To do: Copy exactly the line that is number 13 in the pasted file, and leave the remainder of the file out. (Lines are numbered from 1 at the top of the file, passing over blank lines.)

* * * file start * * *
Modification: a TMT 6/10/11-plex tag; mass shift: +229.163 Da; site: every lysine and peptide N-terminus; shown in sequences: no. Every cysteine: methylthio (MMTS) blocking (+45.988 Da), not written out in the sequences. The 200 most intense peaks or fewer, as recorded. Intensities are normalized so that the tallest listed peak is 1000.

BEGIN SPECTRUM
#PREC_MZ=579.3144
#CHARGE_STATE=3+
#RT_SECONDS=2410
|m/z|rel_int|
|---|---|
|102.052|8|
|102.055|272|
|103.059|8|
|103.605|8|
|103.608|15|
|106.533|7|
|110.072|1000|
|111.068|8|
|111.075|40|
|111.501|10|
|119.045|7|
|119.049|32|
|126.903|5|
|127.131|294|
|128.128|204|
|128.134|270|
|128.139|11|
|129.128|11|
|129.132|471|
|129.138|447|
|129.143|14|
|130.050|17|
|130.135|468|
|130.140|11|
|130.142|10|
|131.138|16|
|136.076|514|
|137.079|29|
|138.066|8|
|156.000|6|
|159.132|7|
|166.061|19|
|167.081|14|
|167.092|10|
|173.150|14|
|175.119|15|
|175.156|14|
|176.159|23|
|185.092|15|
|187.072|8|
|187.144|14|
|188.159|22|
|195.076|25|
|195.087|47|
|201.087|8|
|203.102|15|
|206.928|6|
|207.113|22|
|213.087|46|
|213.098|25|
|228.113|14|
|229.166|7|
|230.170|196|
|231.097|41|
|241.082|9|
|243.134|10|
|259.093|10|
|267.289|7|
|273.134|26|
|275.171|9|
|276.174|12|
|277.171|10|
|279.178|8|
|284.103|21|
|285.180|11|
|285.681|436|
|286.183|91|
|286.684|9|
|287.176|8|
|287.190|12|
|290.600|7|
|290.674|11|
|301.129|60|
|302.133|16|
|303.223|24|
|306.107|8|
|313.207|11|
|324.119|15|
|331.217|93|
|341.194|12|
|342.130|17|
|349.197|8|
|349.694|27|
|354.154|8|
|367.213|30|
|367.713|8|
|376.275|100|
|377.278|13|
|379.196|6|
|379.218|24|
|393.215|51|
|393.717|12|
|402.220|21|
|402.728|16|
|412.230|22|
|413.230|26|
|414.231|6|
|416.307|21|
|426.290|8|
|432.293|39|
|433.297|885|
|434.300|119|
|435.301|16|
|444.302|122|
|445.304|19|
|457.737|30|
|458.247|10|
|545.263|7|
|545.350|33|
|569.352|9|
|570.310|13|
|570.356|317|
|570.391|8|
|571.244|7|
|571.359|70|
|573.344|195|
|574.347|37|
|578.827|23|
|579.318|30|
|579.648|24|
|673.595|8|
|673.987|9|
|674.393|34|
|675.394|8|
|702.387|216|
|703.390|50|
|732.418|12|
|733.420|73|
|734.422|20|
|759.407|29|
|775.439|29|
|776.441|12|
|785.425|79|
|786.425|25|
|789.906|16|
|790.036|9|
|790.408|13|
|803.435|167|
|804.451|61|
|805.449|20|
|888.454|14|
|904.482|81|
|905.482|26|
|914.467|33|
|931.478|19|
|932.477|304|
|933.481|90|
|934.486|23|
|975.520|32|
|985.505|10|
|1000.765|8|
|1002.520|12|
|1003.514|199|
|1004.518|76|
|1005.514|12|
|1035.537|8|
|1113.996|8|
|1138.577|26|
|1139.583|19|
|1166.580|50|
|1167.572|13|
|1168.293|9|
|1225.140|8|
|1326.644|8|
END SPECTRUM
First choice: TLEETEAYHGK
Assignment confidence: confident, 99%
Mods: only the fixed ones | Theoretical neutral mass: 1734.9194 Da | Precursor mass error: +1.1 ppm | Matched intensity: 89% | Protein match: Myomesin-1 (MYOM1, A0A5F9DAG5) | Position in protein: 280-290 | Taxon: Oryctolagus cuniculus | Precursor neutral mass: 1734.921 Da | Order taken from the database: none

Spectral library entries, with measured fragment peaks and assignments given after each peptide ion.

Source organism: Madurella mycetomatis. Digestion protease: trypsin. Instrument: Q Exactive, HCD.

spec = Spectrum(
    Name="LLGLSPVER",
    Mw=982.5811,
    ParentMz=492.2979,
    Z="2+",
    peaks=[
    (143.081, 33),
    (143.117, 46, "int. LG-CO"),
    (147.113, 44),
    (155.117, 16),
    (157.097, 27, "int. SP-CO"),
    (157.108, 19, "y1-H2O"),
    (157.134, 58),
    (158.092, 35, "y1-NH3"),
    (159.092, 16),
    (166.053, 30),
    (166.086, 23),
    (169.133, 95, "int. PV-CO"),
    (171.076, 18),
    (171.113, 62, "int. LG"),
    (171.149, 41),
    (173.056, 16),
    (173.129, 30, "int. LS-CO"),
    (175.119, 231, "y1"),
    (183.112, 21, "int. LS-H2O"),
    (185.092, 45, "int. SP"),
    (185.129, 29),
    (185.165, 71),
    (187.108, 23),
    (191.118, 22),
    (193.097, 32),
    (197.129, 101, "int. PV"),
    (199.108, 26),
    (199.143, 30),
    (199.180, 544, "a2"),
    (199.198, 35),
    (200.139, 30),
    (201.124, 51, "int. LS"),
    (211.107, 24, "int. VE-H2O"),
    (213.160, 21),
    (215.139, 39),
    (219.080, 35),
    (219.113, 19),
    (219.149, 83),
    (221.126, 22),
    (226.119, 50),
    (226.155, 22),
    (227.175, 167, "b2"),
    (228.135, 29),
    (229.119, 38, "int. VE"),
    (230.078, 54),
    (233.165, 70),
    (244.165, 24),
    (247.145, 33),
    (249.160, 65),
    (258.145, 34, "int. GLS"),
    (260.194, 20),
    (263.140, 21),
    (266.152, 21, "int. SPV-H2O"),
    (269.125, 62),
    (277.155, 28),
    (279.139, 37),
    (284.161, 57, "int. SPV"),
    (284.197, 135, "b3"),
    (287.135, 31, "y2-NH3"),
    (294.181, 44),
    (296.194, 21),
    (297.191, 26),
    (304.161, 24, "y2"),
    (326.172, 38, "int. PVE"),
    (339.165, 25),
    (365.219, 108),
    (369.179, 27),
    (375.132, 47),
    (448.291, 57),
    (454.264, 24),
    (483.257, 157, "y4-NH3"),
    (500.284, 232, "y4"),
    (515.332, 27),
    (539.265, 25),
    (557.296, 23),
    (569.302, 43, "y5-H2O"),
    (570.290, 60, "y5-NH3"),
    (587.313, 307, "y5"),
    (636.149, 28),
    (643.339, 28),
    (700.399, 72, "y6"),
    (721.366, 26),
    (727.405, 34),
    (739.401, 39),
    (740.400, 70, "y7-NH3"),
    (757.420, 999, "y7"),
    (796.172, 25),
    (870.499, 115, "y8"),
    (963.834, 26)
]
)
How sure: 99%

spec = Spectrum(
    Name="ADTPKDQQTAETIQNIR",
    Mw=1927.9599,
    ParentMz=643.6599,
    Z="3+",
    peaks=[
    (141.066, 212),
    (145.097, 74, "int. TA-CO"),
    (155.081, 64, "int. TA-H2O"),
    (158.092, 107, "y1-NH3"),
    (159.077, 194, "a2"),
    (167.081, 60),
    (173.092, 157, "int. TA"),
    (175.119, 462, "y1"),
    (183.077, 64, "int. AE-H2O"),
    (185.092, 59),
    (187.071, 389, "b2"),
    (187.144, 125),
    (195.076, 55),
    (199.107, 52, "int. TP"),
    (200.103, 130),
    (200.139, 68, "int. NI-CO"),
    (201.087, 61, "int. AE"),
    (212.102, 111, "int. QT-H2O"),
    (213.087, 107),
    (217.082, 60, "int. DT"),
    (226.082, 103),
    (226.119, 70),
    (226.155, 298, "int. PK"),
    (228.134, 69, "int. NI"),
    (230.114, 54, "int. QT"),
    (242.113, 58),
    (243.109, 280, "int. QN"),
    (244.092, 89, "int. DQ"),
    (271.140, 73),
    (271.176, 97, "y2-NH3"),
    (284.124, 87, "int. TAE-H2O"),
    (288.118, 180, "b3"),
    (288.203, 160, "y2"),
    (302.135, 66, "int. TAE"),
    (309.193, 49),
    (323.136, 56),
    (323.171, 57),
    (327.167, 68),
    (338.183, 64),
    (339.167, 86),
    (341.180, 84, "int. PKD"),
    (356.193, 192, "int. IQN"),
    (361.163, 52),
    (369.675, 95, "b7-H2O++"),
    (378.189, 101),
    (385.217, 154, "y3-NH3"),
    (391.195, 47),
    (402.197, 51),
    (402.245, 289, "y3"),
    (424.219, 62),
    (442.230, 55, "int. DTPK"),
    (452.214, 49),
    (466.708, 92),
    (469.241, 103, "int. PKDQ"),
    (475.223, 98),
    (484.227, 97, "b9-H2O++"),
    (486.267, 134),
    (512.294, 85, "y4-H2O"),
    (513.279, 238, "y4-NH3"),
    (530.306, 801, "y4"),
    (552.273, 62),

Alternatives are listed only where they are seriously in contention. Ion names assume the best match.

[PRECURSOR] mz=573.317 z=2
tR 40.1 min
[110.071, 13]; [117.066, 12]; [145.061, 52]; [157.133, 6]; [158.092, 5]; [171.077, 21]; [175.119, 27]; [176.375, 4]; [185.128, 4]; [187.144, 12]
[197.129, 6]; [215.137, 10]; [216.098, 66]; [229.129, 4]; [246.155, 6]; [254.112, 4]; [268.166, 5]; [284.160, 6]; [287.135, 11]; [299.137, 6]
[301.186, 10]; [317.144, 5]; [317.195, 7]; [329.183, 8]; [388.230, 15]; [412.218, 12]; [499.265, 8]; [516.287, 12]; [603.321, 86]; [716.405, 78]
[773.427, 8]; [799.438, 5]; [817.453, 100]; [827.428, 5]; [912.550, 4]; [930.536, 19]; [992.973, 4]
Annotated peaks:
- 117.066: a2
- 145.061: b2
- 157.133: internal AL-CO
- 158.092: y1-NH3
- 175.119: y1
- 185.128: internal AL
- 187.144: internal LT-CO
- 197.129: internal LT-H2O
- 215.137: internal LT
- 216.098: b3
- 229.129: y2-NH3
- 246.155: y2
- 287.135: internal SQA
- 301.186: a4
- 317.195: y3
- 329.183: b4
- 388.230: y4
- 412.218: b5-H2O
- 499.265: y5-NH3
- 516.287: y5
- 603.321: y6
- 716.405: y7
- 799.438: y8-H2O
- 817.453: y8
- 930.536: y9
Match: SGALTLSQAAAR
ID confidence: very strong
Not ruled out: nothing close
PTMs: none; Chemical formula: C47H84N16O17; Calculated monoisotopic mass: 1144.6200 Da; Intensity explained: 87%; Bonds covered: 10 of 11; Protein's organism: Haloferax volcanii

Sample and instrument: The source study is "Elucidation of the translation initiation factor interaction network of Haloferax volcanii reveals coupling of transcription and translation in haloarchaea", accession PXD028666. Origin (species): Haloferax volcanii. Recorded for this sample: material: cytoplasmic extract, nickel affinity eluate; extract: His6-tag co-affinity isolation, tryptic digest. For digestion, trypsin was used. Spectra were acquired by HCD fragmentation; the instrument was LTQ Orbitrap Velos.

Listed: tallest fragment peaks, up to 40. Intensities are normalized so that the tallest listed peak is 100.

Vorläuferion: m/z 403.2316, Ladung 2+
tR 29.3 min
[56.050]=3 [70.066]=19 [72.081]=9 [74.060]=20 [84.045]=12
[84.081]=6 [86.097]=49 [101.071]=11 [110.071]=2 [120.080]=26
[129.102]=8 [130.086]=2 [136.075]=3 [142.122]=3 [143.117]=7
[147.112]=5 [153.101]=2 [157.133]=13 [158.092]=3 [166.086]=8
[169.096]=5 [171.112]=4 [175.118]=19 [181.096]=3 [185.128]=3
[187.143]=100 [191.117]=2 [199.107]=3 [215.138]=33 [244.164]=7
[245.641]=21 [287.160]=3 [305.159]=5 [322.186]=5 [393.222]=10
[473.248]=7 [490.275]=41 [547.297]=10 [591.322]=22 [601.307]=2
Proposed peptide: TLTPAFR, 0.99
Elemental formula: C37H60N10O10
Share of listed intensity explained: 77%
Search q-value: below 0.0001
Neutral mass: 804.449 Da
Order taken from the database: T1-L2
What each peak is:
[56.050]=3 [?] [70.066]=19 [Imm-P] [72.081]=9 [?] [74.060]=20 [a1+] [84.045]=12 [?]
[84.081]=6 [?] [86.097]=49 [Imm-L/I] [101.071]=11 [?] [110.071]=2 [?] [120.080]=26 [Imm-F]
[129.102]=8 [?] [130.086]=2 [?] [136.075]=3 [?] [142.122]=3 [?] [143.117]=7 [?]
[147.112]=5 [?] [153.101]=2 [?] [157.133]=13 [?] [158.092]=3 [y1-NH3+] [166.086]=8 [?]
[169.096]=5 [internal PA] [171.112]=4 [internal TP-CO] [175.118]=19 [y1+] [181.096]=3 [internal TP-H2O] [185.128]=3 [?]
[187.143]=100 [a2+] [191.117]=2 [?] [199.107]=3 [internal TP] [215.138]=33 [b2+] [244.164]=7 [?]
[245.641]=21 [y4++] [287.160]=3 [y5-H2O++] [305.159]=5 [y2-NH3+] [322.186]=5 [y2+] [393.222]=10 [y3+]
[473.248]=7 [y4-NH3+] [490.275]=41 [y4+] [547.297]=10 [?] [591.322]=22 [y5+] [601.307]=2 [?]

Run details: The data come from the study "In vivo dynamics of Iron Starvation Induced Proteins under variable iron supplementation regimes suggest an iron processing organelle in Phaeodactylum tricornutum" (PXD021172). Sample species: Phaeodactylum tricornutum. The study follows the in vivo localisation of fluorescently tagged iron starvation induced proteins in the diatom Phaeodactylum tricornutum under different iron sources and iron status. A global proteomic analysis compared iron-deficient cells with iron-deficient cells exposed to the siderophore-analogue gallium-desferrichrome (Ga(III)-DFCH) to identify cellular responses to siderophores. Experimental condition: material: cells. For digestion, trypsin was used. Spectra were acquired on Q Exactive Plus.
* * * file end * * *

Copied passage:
|106.533|7|